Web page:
To: (Separate email addresses with commas)
From: (Your email address)
Message: (Optional)



How To Make Your Initial Call To ATC, According To Air Traffic Controllers

Thanks to Bose for making this story possible. Check out the full series here. And if you want to know why we fly with Bose, learn more about their headsets here.

You're about to make your initial call to ATC. What exactly should you say?

We worked with Kyle Beamsderfer, a tower controller, to help answer that question.

In the process, we got information from tower controllers, approach controllers, center controllers, and flight service as well.

The real answer to the question is this: it depends on what facility you're making your initial call to. Because different types of Air Traffic Controllers provide different types of services, how you make your first call to them can differ.

We've broken ATC's answers down by the type of facility they work in. Here's what they had to say:

How To Call A Tower Controller

As long as we aren't busy, it's preferred to call up with everything all at once "Metro Tower, Cessna 833PB, 10 miles north with Delta inbound for (request)". That way we can avoid asking a lot of follow-up questions.

When we are busy, simply say "Metro Tower, Cessna 833PB". This tells us someone wants something so we can at least write down your callsign. When we address you, then you can give us your location, ATIS, and request.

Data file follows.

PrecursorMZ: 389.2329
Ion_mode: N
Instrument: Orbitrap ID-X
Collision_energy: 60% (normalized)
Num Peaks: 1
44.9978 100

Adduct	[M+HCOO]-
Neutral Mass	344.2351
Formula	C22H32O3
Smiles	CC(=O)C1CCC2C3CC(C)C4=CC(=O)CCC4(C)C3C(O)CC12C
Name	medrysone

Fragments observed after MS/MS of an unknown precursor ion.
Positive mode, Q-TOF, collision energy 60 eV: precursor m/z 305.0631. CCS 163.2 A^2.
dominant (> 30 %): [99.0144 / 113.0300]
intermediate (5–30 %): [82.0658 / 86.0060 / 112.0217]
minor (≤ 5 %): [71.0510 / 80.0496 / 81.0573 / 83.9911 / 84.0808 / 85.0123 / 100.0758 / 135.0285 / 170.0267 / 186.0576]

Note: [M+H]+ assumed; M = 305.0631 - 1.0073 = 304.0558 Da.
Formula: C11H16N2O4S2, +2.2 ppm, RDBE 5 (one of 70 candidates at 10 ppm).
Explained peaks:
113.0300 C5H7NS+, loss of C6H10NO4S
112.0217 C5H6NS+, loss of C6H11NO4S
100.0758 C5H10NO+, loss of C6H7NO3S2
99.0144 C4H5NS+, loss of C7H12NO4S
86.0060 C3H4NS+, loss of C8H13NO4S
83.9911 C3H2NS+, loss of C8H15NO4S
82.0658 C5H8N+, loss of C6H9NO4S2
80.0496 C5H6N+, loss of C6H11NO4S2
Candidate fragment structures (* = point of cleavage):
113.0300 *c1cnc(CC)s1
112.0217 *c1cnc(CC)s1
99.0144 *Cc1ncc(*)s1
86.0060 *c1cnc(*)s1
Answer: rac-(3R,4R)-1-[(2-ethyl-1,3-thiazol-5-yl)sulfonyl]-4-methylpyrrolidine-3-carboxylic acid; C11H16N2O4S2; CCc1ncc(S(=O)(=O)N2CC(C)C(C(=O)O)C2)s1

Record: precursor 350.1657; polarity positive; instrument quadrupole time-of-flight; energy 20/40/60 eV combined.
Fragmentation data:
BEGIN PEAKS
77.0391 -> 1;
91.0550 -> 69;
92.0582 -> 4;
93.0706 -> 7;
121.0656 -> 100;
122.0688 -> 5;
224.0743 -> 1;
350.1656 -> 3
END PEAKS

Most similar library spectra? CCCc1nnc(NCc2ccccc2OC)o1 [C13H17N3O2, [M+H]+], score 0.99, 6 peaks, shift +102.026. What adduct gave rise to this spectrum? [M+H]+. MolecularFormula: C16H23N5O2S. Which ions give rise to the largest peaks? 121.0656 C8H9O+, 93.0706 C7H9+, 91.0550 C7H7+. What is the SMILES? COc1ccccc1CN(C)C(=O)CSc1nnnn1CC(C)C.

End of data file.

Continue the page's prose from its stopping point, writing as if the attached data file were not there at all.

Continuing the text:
How can you tell if we're busy? If you're trying to call the tower and you can't get a word in edgewise, we are busy. If you tune in to 118.6 and we are dead silent, go ahead and give us all the information at once.

As a side note related to this question, most of us (tower controllers) have our radar zoomed out to only about 12 miles, so a good distance to call us would be about 8-12 miles out from the airport, and I wouldn't call any earlier than 15 miles out.

Calling us from 40 miles out is too early. That means we have to issue traffic for those 40 miles. When we are busy, that puts us behind very quickly.

How To Call An Approach Controller (TRACON)


Some people want them to say it all, but I personally want someone to just say "Phoenix approach, N12345 VFR request".

I prefer this because if you make a call and give me all the info initially, I may not be ready to type it in, or more importantly, I have a higher level priority coming up that I need to make sure the radio is clear of.

This is especially important in satellite sectors where you're running multiple approaches to multiple airports. If you give me all that on initial call and block my frequency, chances are I'm just waiting for you to stop talking so I can make my transmission to the higher priority aircraft, and not actually listening to what you're saying.

The biggest difference between approach and tower is paper. At Phoenix at least, we don't have paper and a pen to write things down, so that means I'm limited to what I can type into the computer. And if I'm not able to get your information into the computer right away, I may not remember it.